Monday, July 9, 2018

Grave Discovery in the ACE Basin!

Boynton Trail 

Yesterday, I had quite an adventure on the nature trail at the Donnelley Wildlife Management Area in South Carolina's ACE Basin. 

Within the Colleton County refuge's 8,000 acres is the Boynton Trail. A day can be spent at this place alone, with its miles of trails through and around former rice fields and wooded areas.

I have visited the Boynton Trail (this link is one of my posts) a number of times over the years. Several of my Donnelley and Boynton blogs posts can be found by using the "Search This Blog" feature to the right. I went there just two weeks ago and had a really neat encounter with a pair of Painted Buntings.  I will post some of those photographs in the days ahead.

After that recent visit, I was determined to get back soon. Here is why (see next picture):

A small cemetery in the woods

At Donnelley's main entrance off Highway 17 visitors can pick up different printed guides. These include a detailed one about the Boynton Trail.

In this guide there is a brief reference to "several raised crypts" behind a large magnolia tree in the woods at the back part of the grounds.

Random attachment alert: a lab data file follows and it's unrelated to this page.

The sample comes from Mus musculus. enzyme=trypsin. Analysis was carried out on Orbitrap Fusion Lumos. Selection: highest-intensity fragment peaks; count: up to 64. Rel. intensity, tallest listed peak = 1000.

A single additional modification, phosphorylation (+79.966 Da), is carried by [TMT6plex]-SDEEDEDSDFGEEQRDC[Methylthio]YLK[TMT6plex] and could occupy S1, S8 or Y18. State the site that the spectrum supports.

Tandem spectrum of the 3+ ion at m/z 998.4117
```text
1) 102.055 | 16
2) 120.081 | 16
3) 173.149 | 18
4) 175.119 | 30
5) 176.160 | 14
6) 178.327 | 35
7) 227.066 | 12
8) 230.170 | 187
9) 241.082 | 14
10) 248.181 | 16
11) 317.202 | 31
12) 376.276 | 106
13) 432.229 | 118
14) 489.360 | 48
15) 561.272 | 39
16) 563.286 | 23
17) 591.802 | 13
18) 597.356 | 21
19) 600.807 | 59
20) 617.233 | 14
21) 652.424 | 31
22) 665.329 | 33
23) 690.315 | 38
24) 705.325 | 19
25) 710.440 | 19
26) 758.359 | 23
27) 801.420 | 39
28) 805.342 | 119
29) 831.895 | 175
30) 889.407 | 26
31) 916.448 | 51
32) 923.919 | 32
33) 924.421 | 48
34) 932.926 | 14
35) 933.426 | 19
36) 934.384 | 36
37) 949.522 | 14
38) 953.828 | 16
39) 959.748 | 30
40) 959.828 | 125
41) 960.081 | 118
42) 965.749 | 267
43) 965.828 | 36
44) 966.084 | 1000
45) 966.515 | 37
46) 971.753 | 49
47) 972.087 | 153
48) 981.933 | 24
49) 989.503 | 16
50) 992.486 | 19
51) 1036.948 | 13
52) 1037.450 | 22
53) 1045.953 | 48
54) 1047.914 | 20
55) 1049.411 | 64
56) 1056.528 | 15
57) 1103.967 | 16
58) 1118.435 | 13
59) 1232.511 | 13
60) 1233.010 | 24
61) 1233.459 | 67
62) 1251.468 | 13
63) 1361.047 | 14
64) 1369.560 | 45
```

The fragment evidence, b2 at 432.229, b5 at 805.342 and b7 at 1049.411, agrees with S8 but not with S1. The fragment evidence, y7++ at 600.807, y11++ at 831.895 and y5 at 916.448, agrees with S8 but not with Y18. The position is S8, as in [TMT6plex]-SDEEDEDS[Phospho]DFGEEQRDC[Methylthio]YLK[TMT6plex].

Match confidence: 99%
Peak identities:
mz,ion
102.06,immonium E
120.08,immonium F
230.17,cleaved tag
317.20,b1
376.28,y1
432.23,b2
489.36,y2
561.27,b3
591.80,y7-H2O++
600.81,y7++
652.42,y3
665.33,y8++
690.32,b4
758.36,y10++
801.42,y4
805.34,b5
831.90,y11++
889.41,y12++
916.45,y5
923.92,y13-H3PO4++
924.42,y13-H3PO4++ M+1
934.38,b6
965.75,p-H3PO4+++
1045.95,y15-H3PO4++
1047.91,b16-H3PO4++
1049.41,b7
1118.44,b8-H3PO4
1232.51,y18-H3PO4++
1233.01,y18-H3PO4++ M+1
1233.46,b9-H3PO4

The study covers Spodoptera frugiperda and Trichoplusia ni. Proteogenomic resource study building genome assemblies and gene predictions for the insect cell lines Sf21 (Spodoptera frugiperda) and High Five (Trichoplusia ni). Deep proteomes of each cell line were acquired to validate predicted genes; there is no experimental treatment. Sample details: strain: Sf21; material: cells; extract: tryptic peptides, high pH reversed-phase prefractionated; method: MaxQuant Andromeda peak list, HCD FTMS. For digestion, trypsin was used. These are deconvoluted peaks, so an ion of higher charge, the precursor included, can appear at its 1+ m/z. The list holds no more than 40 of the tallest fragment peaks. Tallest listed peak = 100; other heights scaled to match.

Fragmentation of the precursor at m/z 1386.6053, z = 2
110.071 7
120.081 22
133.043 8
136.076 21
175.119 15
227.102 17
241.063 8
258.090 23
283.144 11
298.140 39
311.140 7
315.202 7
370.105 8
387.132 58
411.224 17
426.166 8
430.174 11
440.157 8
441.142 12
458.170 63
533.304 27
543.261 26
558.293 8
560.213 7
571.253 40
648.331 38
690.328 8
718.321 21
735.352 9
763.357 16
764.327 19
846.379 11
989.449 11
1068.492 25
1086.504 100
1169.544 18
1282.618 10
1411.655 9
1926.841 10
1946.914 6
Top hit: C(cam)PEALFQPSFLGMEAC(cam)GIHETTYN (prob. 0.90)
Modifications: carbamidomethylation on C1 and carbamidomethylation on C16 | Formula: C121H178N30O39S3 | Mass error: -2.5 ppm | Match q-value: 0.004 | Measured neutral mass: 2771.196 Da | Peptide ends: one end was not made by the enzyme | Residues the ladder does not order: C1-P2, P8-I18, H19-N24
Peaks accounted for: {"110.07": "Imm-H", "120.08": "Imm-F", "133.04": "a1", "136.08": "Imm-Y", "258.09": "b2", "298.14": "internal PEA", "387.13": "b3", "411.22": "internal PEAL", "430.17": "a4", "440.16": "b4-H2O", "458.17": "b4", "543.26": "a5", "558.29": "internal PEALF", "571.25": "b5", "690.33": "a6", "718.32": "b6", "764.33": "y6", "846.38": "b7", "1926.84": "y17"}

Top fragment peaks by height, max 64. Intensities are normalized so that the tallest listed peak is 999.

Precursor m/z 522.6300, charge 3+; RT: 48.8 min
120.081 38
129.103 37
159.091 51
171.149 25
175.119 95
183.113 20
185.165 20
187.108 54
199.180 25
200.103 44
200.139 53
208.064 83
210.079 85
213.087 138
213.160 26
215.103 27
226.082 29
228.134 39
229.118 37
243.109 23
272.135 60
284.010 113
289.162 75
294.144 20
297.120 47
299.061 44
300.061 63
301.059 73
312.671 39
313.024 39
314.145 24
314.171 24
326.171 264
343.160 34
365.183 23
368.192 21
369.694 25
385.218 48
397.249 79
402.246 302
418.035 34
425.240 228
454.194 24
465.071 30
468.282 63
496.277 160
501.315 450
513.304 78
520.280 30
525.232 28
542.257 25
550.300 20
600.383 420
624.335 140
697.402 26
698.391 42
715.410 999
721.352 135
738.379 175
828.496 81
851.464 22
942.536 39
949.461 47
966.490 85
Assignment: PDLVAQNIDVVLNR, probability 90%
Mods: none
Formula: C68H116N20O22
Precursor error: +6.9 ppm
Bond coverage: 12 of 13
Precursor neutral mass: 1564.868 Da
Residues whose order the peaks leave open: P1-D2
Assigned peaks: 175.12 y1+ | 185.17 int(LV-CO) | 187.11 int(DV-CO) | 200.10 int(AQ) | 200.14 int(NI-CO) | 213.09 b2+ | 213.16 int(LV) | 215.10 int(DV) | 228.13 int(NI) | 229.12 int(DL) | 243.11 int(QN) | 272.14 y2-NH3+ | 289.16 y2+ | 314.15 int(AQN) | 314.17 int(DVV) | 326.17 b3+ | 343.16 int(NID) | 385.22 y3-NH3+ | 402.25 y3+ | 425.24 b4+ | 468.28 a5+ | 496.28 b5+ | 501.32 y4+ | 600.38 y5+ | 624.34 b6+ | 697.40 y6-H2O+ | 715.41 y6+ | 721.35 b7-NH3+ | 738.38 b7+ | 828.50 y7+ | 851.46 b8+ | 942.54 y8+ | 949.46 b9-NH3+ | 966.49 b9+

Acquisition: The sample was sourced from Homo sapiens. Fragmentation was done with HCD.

On a few occasions I have tried to find this gravesite, with no success. So after coming here recently, I made up my mind that I would try my best to find the place.  Last Friday I called the Donnelley office and spoke to a very helpful worker, Cathy Bazzel.

She gave me some general location information but said she would get back to me after doing some more research, talking to someone, etc.

Access through Stock's Creek Road
When Cathy got back to me, she had some very specific directions and also suggested it would be closer to the gravesite if I parked by a back gate to the refuge, which is located off a dirt road called Stock's Creek Road.

She said from this gate, I should walk 650 yards on the path and then look to the right for a large magnolia tree.

Log jam? No problem on foot!

This would prove easier said than done.  The problem wasn't this pine tree that had fallen across the trail (I am going to call Cathy to tell her about this tree and my other findings).

It took me a couple back and forth walks to zero on the distance and landmarks. So I'm getting my exercise, no problem!

Boynton's paths are great for walking as long as the grass isn't too high

I knew I had walked too far when I left the wooded trail and got into the open space that you see here. So I turned around and walked back to my car, hoping I might find that big magnolia tree.

I didn't, so back at the gate by my car I took a deep breath, a big gulp of water, and applied more bug spray.

Finally I found a magnolia tree!